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lucid or pain? does it have to be a choice?

Guest ssgg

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My partner is in hospital to try to get pain under control. He was in pain constantly for weeks and for every pain that was sorted, another arose. He has been there almost a week.

It seems to be a case of either being in pain and lucid, or being out of pain and out of it. He was on fentanyl patches but he is sweating a lot and the medication is not getting through to him via the patches so he now has a pump attached to him with a combination of medications in it. On top of this they are giving him morphine injections for breakthrough pain. He is constantly drowsy (his old self is still there when he is like this, although subdued) but when he has the morpohine he is totally out of it and having hallucinations about things that happened years ago and imagined things. I am heartbroken for him and for me and for our life together...this so so distressing.

He says it is a relief to be out of pain but I am so frightened that this is going to be the new 'normal'. Does it have to be a choice between being in pain but being lucid, or being out of pain and being out of it? Should there be a balance or does the pain get so bad that a balance is no longer possible?

Thanks to you all, in anticipation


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It does not have to be a choice, but sometimes it takes experimentation with dosage levels and different meds to get what is right for the particular person. We did this with my wife and she is now on a morphine dosage for her spine that covers the pain but does not make her so drowsy. Sometimes, also, the body has to get use to the med, so it takes time. Pain management sounds like a good suggestion to me. Good luck. Don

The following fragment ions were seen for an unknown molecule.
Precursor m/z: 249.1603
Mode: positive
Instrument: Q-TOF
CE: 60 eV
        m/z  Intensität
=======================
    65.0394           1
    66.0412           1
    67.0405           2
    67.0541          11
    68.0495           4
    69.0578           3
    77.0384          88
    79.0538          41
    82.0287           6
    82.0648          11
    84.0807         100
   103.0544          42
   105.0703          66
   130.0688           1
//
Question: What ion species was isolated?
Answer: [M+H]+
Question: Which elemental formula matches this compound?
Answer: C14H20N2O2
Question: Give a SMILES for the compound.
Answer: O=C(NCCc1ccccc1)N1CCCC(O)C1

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I had this same problem when my husband was fighting his cancer. The pain was intolerable but the high levels of pain medication left him nothing more than a zombie most of the time. When he was so out of it, he was unable to eat thus his weight declined very rapidly. I talked to the doctor about the pain meds and what they were doing to him. The doctor then said to me...."I know you don't want him to be in pain." Then, I felt like a two headed monster for even asking the question about lowering the pain meds. Finally, the doctor referred us to a pain management clinic but Dennis never made it. I have heard wonderful things about these clinics. I also have a friend whose husband sees an accupuncturist for chronic pain. It is remarkable how improved and almost pain free he is. I'm saying prayers for the pain to lessen!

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hi -

I agree with Don - it doesn't have to be a choice, but it IS a process to find the right level and the right drugs. For example my mom was very lucid with morphine, but not as clear with fetanyl -- we experimented quite a bit with steroids which helped her a lot with no side effects. I believe that pain is what most cancer patients are most fearful of -- and it can be managed. I think lucidity is something that we as caregivers crave more so than patients...

Praying you find the right mix.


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